If one could compare an aspidistra with some marriages, it would not be far off the mark. The same conclusion might be drawn from home-made timber beds. I am always in awe of those death notices in the back pages of newspapers reading how Mr or Mrs Robinson passed away at over eighty or more, leaving a sad and bewildered partner , countless children, grandchildren and even great-grandchildren. All to continue on and pick up the pieces, in that strange unpredictable fickle game which we call life. I am of course talking about the aspidistra- like- endurance to keep going, making the best of all life’s problems. Actually, I should write ‘challenges’. There are no problems anymore, just challenges. We are all ‘challenged’ throughout our lives, so we are told…but I remain suspicious. Be wary of the wisdom espoused from learned couches.
One reason might by that not long ago, life was supposed to be not really difficult or challenging. It was just a matter of grabbing ‘solutions’. Remember the age of solutions? Huge trucks would thunder past with tarpaulins covering ‘banana solution to you from sunny Queensland.’ Our butcher, when we were still living on the farm had ‘meat solutions’ written on his display window. “I’ll have two kilo of your best sausage solutions, please butcher!” And before that some of us might have a life somehow unnecessarily tangled up by not practising enough of ‘logistics’. We needed to get our logistics sorted out! There are some of the brightest ad men in town thinking all this up. The psychiatrist couch is worn threadbare by endless queues lining up to sort out all that confusion. And it is no wonder. It used to be simple.
All this latest insight while sipping my first coffee at 5.30 am and staring at an aspidistra, sitting on the kitchen bench keeping an eye out for any eventuality. If aspidistra’s could talk! Helvi told me that it is the same one we had in Balmain in 1976 when we moved in after returning from three years in Holland. Helvi’s memory is phenomenal. She remembers having bought it at a market stall that is still being held every Saturday. The same market stall where I tried setting up a business selling chicken sates. It lasted just a couple of Saturdays. The smell of raw chicken pieces on bamboo stick with peanut sauce was overwhelming. I don’t mind eating them. But amazingly, around 2002, and buying my sausage solutions I got talking to the butcher at Marulan (170 KMs from Balmain’s Sydney) who remembered my chicken sate all those years ago. He said; “they were the best chicken sates I ever had and the spicy peanut sauce was fantastic.” No small praise from a butcher! It is a small world indeed.
On par with the longevity of our aspidistra we also had a bed that lived even longer. I made that bed soon after our arrival in Holland when we left Australia in 1976. We had taken our camping airbeds with us in the aeroplane together with clothes. All was packed tightly in four suitcases. We had no address to go to but had arranged to meet a mayor of a small town to whom I had written from Australia. He had published an article about art and community. We stayed one night in a hotel near the airport from where I arranged to hire a car. Next day we met the Mayor and he knew a farmer who had an old farm house for us to use while we found our feet. It was quite an undertaking with our three children, but we were young and adventurous, but perhaps on hindsight a bit foolish as well.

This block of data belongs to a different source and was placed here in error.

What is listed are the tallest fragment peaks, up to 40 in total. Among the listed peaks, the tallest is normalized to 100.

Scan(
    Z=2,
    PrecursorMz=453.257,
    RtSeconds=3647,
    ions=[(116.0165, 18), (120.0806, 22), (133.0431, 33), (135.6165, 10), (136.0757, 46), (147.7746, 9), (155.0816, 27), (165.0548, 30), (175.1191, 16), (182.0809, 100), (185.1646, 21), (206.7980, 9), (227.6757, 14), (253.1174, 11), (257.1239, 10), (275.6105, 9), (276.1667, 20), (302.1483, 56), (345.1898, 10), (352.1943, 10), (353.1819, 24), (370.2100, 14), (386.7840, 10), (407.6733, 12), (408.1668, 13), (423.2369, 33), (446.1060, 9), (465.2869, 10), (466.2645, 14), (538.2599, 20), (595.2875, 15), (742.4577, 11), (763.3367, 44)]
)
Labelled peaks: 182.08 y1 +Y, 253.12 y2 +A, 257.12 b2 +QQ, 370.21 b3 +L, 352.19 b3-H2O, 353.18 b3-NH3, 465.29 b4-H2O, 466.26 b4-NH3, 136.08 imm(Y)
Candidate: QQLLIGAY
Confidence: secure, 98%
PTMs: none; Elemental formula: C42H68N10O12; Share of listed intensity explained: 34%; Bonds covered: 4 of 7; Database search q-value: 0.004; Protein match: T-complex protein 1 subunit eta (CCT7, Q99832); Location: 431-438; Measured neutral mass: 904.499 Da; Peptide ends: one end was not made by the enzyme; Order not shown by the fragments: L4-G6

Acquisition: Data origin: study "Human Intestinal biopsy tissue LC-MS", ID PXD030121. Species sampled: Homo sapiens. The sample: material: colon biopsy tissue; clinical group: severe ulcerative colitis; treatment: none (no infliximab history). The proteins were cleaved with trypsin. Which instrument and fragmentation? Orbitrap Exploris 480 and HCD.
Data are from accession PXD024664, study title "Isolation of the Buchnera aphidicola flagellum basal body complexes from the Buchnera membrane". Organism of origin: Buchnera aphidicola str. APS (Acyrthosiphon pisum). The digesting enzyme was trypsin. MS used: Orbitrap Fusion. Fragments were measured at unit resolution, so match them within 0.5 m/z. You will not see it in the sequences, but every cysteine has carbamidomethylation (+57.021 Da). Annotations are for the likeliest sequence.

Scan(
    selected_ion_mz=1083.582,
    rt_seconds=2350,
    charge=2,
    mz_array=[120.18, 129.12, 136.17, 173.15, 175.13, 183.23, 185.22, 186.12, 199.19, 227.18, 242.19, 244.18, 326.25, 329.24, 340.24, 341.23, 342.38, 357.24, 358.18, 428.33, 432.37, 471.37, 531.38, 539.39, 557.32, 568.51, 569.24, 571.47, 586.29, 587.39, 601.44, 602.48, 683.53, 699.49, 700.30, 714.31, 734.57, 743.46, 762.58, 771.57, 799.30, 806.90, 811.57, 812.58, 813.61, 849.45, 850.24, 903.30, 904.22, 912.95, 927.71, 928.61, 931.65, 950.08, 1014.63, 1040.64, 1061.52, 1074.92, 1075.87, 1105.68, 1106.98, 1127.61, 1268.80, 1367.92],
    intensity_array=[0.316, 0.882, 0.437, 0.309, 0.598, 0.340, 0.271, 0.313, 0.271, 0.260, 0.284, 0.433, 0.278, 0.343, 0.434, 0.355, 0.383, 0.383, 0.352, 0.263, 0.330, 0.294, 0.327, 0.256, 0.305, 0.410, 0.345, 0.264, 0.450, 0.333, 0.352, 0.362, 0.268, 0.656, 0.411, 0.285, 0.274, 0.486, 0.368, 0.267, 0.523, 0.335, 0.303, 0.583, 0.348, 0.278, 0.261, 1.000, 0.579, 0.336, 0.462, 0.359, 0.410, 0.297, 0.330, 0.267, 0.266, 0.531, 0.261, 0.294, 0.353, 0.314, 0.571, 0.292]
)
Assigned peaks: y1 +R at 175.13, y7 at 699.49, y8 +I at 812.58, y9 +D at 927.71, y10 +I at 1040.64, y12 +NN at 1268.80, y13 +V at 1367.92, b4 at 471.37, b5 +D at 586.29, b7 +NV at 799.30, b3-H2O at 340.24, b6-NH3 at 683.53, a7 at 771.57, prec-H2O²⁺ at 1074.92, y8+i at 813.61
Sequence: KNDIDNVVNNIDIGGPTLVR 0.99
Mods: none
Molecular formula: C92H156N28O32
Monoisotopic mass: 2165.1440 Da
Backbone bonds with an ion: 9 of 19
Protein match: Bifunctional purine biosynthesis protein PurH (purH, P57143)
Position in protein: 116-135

In any case, after we settled in the farm-house in North-West Holland on the second day after arrival, I bought a Skill electric saw and some dressed pine to try and make a bed. I had already made a bed in that rickety old Balmain cottage because the narrow curving stairs would never allow a double bed through. I had refined the design to the simplest form. The matrass would rest on slats that were being held within a frame of four planks dowelled together with timber dowels. The whole bed would be flush with floor, so nothing could ever get lost underneath this bed, ever; not even a single sock. It was Queen size and totally demountable. It had no nails.
After three years in Holland we returned to Australia and straight back to Balmain. This time we had two large crates shipped over with all of our present furniture including the home made bed that I had disassembled in a small bundle of slats and the four planks. This bed survived many, many years, with lots of sleeping and tossing and turning, sadness’s, crying and laughter, actions. Even some unbelievable geriatric gymnastics of latter years.
I don’t know wether we can draw any conclusions from all this, but I would suggest that making own timber bed goes a long way in the ‘logistics’ of long lasting relationships. As for the Aspidistra, you can’t go wrong and is the least of life’s challenges.
They are sometimes called ‘cast iron’ plant. What does that tell you?